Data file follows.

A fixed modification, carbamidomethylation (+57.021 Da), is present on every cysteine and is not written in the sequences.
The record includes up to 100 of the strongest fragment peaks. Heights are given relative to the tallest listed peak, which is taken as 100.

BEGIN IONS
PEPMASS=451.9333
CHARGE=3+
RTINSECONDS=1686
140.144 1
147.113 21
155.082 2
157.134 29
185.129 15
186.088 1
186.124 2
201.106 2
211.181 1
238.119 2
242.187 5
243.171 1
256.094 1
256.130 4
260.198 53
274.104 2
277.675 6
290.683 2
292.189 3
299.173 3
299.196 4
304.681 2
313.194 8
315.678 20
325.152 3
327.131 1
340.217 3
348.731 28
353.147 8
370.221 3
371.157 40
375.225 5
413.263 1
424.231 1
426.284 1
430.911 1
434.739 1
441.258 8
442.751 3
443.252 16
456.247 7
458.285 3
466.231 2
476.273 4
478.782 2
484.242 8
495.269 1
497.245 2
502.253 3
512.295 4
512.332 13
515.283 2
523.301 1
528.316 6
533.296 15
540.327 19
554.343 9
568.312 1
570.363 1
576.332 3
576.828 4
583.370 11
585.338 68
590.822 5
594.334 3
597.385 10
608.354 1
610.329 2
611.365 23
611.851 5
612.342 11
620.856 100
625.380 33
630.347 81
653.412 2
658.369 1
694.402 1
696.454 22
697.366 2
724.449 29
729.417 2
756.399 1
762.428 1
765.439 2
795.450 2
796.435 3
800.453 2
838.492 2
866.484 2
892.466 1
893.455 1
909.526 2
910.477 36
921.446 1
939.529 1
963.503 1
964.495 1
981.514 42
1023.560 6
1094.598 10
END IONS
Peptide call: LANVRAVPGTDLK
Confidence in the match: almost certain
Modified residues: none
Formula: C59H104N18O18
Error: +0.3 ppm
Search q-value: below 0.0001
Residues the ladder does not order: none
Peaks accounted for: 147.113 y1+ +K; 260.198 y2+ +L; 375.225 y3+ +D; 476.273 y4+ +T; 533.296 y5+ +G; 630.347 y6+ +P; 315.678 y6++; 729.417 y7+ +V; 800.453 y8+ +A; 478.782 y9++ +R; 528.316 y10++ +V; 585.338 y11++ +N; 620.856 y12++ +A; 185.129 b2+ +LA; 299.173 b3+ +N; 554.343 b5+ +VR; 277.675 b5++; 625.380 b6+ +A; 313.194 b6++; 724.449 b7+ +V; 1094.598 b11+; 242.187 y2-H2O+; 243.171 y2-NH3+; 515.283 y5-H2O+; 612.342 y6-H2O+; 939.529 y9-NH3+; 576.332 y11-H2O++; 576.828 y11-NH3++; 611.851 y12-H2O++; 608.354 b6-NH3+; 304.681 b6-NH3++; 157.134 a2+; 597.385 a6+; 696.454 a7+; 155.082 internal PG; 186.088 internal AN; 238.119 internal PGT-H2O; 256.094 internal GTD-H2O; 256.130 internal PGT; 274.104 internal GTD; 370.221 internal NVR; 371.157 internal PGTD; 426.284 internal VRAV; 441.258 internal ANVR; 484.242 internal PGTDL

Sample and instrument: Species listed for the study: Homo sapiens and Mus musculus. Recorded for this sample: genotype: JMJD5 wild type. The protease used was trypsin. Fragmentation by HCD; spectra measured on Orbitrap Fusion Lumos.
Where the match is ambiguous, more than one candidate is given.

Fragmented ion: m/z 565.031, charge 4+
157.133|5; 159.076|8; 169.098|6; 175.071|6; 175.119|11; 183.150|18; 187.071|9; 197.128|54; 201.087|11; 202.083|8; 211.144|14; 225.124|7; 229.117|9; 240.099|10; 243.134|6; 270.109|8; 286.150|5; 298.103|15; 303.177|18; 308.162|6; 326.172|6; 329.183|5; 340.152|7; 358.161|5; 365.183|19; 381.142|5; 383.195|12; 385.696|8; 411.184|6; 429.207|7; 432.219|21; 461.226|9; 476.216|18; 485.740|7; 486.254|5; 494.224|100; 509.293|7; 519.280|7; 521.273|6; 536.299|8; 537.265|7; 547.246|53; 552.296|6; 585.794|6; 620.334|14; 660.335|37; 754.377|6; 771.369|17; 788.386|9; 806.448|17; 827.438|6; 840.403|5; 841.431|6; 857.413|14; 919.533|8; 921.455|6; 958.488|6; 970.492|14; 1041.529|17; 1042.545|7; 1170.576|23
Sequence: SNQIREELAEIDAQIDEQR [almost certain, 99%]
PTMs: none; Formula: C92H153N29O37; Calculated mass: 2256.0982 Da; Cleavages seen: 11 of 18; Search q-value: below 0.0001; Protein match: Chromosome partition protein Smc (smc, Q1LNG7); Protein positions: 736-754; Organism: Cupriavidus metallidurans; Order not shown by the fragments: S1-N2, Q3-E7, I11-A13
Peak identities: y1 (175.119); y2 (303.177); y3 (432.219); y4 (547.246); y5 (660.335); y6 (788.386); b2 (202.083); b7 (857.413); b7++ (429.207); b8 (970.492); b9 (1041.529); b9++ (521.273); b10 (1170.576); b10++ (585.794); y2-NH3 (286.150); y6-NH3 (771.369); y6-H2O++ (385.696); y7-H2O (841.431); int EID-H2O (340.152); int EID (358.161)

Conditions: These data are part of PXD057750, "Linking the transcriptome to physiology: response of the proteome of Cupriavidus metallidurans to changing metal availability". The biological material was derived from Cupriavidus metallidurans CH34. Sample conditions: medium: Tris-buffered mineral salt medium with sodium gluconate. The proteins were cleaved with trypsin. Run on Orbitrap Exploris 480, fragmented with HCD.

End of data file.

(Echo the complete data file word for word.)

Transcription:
A fixed modification, carbamidomethylation (+57.021 Da), is present on every cysteine and is not written in the sequences.
The record includes up to 100 of the strongest fragment peaks. Heights are given relative to the tallest listed peak, which is taken as 100.

BEGIN IONS
PEPMASS=451.9333
CHARGE=3+
RTINSECONDS=1686
140.144 1
147.113 21
155.082 2
157.134 29
185.129 15
186.088 1
186.124 2
201.106 2
211.181 1
238.119 2
242.187 5
243.171 1
256.094 1
256.130 4
260.198 53
274.104 2
277.675 6
290.683 2
292.189 3
299.173 3
299.196 4
304.681 2
313.194 8
315.678 20
325.152 3
327.131 1
340.217 3
348.731 28
353.147 8
370.221 3
371.157 40
375.225 5
413.263 1
424.231 1
426.284 1
430.911 1
434.739 1
441.258 8
442.751 3
443.252 16
456.247 7
458.285 3
466.231 2
476.273 4
478.782 2
484.242 8
495.269 1
497.245 2
502.253 3
512.295 4
512.332 13
515.283 2
523.301 1
528.316 6
533.296 15
540.327 19
554.343 9
568.312 1
570.363 1
576.332 3
576.828 4
583.370 11
585.338 68
590.822 5
594.334 3
597.385 10
608.354 1
610.329 2
611.365 23
611.851 5
612.342 11
620.856 100
625.380 33
630.347 81
653.412 2
658.369 1
694.402 1
696.454 22
697.366 2
724.449 29
729.417 2
756.399 1
762.428 1
765.439 2
795.450 2
796.435 3
800.453 2
838.492 2
866.484 2
892.466 1
893.455 1
909.526 2
910.477 36
921.446 1
939.529 1
963.503 1
964.495 1
981.514 42
1023.560 6
1094.598 10
END IONS
Peptide call: LANVRAVPGTDLK
Confidence in the match: almost certain
Modified residues: none
Formula: C59H104N18O18
Error: +0.3 ppm
Search q-value: below 0.0001
Residues the ladder does not order: none
Peaks accounted for: 147.113 y1+ +K; 260.198 y2+ +L; 375.225 y3+ +D; 476.273 y4+ +T; 533.296 y5+ +G; 630.347 y6+ +P; 315.678 y6++; 729.417 y7+ +V; 800.453 y8+ +A; 478.782 y9++ +R; 528.316 y10++ +V; 585.338 y11++ +N; 620.856 y12++ +A; 185.129 b2+ +LA; 299.173 b3+ +N; 554.343 b5+ +VR; 277.675 b5++; 625.380 b6+ +A; 313.194 b6++; 724.449 b7+ +V; 1094.598 b11+; 242.187 y2-H2O+; 243.171 y2-NH3+; 515.283 y5-H2O+; 612.342 y6-H2O+; 939.529 y9-NH3+; 576.332 y11-H2O++; 576.828 y11-NH3++; 611.851 y12-H2O++; 608.354 b6-NH3+; 304.681 b6-NH3++; 157.134 a2+; 597.385 a6+; 696.454 a7+; 155.082 internal PG; 186.088 internal AN; 238.119 internal PGT-H2O; 256.094 internal GTD-H2O; 256.130 internal PGT; 274.104 internal GTD; 370.221 internal NVR; 371.157 internal PGTD; 426.284 internal VRAV; 441.258 internal ANVR; 484.242 internal PGTDL

Sample and instrument: Species listed for the study: Homo sapiens and Mus musculus. Recorded for this sample: genotype: JMJD5 wild type. The protease used was trypsin. Fragmentation by HCD; spectra measured on Orbitrap Fusion Lumos.
Where the match is ambiguous, more than one candidate is given.

Fragmented ion: m/z 565.031, charge 4+
157.133|5; 159.076|8; 169.098|6; 175.071|6; 175.119|11; 183.150|18; 187.071|9; 197.128|54; 201.087|11; 202.083|8; 211.144|14; 225.124|7; 229.117|9; 240.099|10; 243.134|6; 270.109|8; 286.150|5; 298.103|15; 303.177|18; 308.162|6; 326.172|6; 329.183|5; 340.152|7; 358.161|5; 365.183|19; 381.142|5; 383.195|12; 385.696|8; 411.184|6; 429.207|7; 432.219|21; 461.226|9; 476.216|18; 485.740|7; 486.254|5; 494.224|100; 509.293|7; 519.280|7; 521.273|6; 536.299|8; 537.265|7; 547.246|53; 552.296|6; 585.794|6; 620.334|14; 660.335|37; 754.377|6; 771.369|17; 788.386|9; 806.448|17; 827.438|6; 840.403|5; 841.431|6; 857.413|14; 919.533|8; 921.455|6; 958.488|6; 970.492|14; 1041.529|17; 1042.545|7; 1170.576|23
Sequence: SNQIREELAEIDAQIDEQR [almost certain, 99%]
PTMs: none; Formula: C92H153N29O37; Calculated mass: 2256.0982 Da; Cleavages seen: 11 of 18; Search q-value: below 0.0001; Protein match: Chromosome partition protein Smc (smc, Q1LNG7); Protein positions: 736-754; Organism: Cupriavidus metallidurans; Order not shown by the fragments: S1-N2, Q3-E7, I11-A13
Peak identities: y1 (175.119); y2 (303.177); y3 (432.219); y4 (547.246); y5 (660.335); y6 (788.386); b2 (202.083); b7 (857.413); b7++ (429.207); b8 (970.492); b9 (1041.529); b9++ (521.273); b10 (1170.576); b10++ (585.794); y2-NH3 (286.150); y6-NH3 (771.369); y6-H2O++ (385.696); y7-H2O (841.431); int EID-H2O (340.152); int EID (358.161)

Conditions: These data are part of PXD057750, "Linking the transcriptome to physiology: response of the proteome of Cupriavidus metallidurans to changing metal availability". The biological material was derived from Cupriavidus metallidurans CH34. Sample conditions: medium: Tris-buffered mineral salt medium with sodium gluconate. The proteins were cleaved with trypsin. Run on Orbitrap Exploris 480, fragmented with HCD.